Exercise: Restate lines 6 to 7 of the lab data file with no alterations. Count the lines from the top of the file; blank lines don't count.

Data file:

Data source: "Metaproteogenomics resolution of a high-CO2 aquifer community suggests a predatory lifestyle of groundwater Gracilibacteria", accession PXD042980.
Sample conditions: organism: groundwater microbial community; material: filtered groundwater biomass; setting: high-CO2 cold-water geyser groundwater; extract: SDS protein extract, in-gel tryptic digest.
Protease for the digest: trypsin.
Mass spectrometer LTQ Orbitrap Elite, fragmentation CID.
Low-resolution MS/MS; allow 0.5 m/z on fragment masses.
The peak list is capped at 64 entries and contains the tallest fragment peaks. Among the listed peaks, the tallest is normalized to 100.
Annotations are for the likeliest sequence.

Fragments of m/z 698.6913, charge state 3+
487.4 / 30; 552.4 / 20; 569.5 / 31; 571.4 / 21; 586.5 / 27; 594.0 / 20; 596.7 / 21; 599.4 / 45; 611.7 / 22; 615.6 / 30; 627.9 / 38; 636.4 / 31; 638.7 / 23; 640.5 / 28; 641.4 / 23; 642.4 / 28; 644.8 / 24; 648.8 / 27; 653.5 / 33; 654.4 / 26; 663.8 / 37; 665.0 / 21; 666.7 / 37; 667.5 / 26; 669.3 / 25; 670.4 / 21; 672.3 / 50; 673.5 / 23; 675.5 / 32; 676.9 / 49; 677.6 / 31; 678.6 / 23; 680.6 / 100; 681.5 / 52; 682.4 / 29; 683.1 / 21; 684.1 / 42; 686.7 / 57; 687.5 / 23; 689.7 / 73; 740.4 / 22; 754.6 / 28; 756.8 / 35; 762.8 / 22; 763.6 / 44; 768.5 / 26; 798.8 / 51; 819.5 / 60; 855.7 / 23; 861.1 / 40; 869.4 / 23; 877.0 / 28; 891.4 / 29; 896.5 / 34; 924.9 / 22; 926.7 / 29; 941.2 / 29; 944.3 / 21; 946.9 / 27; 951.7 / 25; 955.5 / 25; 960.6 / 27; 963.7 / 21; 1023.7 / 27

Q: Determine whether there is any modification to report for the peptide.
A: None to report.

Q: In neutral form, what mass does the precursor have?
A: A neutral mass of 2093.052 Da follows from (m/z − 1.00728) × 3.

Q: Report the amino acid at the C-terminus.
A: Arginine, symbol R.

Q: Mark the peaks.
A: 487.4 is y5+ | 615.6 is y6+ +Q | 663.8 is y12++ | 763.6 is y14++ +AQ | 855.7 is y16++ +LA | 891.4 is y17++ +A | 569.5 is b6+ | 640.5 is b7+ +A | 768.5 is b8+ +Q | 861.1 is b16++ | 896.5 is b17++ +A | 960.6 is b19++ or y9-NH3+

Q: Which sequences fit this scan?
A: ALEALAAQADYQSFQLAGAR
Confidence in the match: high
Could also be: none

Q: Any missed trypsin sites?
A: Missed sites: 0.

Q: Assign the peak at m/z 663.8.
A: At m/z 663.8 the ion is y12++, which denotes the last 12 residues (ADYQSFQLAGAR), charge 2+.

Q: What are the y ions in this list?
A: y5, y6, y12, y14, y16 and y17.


The peak list is capped at 64 entries and contains the tallest fragment peaks. Among the listed peaks, the tallest is normalized to 100.
Annotations are for the likeliest sequence.